Within the world of video games, there’s a challenge called a “speedrun”; and within the world of speedrunning, there’s something called a “glitch”. It’s a secret way to finish a level faster than you’re meant to, using an idiosyncrasy in the game’s code to jump straight to the end. Glitch is a monologue from a young gamer called Kelly, who’s excited to discover that a speedrunning contest is coming to her town. But Kelly has a glitch of her own - a part of her brain that doesn’t quite work in the way the world expects it to.

Kelly is autistic... or as she herself chooses to put it, “diagnosably weird”. That’s just one example of her gentle, ironic, observational humour, which lightens the wordy monologue and helps us cheer for a character who isn’t always easy to understand. Her unfiltered commentary on the people surrounding her is a constant delight, while her occasional social clangers are piquant, even as they’re played for supportive laughs. Most of all, I enjoyed her logical deductions about how social interaction works - a reminder that life’s a mess of rules and conventions, a hundred times more complex than any video game.

And Kelly slowly works out, too, what’s happening to her dad: the anchor of her life, the man who showed her an all-important glitch in the middle of her favourite game. Dad isn’t well, but it’s not the first time that’s happened, and Kelly’s sure he’ll soon be out of hospital and home. Needless to say, things don’t turn out so simple, and Kelly’s creeping awareness that something might be wrong delivers subtle but deeply-felt poignancy.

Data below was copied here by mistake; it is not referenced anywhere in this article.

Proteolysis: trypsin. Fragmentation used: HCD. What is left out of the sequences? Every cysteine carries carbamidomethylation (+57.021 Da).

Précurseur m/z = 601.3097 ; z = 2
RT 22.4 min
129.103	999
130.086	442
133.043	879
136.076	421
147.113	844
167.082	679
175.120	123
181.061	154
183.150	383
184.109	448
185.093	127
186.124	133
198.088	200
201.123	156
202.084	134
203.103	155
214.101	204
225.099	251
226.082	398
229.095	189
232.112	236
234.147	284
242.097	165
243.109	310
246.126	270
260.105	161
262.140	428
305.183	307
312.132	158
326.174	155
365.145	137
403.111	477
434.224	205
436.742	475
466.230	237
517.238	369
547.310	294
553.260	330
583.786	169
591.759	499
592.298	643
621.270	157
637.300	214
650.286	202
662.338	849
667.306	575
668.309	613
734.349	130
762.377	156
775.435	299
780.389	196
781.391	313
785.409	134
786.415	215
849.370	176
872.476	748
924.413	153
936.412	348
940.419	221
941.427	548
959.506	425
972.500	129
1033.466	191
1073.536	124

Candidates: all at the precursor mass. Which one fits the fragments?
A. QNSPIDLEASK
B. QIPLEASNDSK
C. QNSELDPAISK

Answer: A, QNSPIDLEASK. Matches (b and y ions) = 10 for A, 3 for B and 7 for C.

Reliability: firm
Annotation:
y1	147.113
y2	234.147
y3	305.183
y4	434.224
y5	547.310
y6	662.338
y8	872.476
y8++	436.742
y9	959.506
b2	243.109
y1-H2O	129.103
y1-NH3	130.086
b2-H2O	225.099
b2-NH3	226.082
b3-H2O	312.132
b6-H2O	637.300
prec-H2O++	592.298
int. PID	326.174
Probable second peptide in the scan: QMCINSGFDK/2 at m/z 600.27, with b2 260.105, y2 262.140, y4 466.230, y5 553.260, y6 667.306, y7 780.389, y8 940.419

Playwright Krystina Nellis performs her own script; it felt a little uneven on the day I attended, but it was easy to engage with and enjoy. The evocation of Margot, Kelly’s self-obsessed neighbour, was a particular highlight - it’s tempting to write her off, but perhaps she’s more insightful than she seems. And there’s a twist to the story, an unexpected epiphany in a nightclub, which takes the tale in a surprising direction yet feels entirely natural in Nellis’ hands.

The whole performance is captioned for accessibility, but rather than giving us a standard black-and-white LCD display, they’ve done it in the visual style of a 90’s-era computer game. It’s a cute concept, and I smiled in recognition at some faithfully-recreated quirks, like the blocky cartoonish backdrops and the way a character says ‘…’ to indicate surprise. But the lovingly-drawn 8-bit visuals do distract attention from the live action; I found myself looking at the screen far more than I do when I’m using conventional subtitles. It would be a shame to drop such a clever and thematic gimmick, but perhaps the graphics should be saved for special occasions rather than running right through the show.

Overall, Glitch isn’t glitchy, but it is a little rough around the edges. It’ll benefit from a few more performances to develop its voice and rhythm. But the concept, script and storyline are beautifully formed, and the bittersweet humour complements a deeply reflective theme. Kelly’s dad always told her she cared too much what people thought - which doesn’t match her own self-image, nor the way she shares her story. But Kelly’s dad was a wise man… and at the end, when we finally understand what he meant by that comment, I felt a little wiser too.